Bugs in the brain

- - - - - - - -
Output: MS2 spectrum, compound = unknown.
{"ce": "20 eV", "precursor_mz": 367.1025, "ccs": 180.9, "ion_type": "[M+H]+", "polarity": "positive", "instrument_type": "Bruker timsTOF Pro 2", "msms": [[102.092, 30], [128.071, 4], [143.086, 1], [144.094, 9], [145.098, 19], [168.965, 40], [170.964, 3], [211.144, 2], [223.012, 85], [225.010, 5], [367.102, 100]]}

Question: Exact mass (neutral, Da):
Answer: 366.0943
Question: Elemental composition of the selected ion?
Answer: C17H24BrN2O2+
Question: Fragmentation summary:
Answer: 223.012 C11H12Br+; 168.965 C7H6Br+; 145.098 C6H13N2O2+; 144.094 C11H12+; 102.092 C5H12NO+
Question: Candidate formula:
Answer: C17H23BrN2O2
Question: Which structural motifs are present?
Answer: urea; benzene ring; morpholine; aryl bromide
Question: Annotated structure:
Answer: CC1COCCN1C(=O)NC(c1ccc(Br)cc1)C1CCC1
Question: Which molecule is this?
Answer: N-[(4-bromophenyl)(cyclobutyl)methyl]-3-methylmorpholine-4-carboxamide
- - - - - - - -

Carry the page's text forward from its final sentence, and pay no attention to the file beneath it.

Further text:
By Phyllida Brown A COMMON microbe could help to trigger Alzheimer’s disease, say researchers in the US. If true, their controversial claim could turn the multimillion-dollar field of Alzheimer’s research on its head and force a rethink on how to prevent the disease. The microbe in question is Chlamydia pneumoniae, which is spread by coughs and sneezes. By the age of 20, half the population have been infected with C. pneumoniae, and the likelihood of being infected increases with age. The bacterium has already been accused of triggering atherosclerosis—blocked arteries that can lead to heart attacks (“Can you catch a heart attack?”, New Scientist, 8 June 1996, p 38). Alan Hudson at Wayne State University in Detroit and his colleagues did postmortems on the brains of 19 Alzheimer’s patients and 19 people of the same age who had died of other causes. They found signs of C. pneumoniae in 17 of the Alzheimer’s sufferers, in the hippocampus and temporal cortex. These are the parts of the brain which usually sustain most damage in Alzheimer’s disease. Unaffected areas of the brain were much less likely to harbour the bacterium. The bacterium turned up in the brain of only one of the non-Alzheimer’s patients. The team also managed to culture the microbe from two of the affected brains, showing that the organism was still alive rather than a long-dead bystander (Medical Microbiology and Immunology, vol 187, p 23). C. pneumoniae’s presence in the diseased brains does not mean that it cause Alzheimer’s, the scientists stress. But they think the bacterium may at least be a risk factor. Chlamydia bacteria do cause inflammation when they attack other parts of the body. And the brains of people with Alzheimer’s are inflamed and contain high levels of messenger chemicals called cytokines, which trigger inflammation. Hudson says the bacterium infects microglia and astroglia, the cerebral cousins of scavenger cells called macrophages, and this produces inflammatory cytokines. “It seems reasonably likely that C. pneumoniae could be causing the inflammation,” says Hudson. No one knows why a bacterium that infects most of us should help trigger Alzheimer’s in only a few. But Hudson and his colleagues suspect that the brains of people with a genetic predisposition to Alzheimer’s disease may be more vulnerable to infection. People carrying a particular variant of a gene for a protein called ApoE are known to have an increased risk of developing Alzheimer’s in old age. If chlamydia does play a role in Alzheimer’s, scientists will have to find out if the disease could be prevented by simple antibiotics. But because C. pneumoniae lives inside cells, it may not respond to treatment. In any case, in the absence of evidence for a causal link, it is too soon to speculate about treatment, Hudson says. Gareth Roberts, a neuroscientist who runs an independent consultancy, Opine, in Cambridge, says the results are interesting but need further analysis. He points out that pneumonia is a frequent cause of death among older people,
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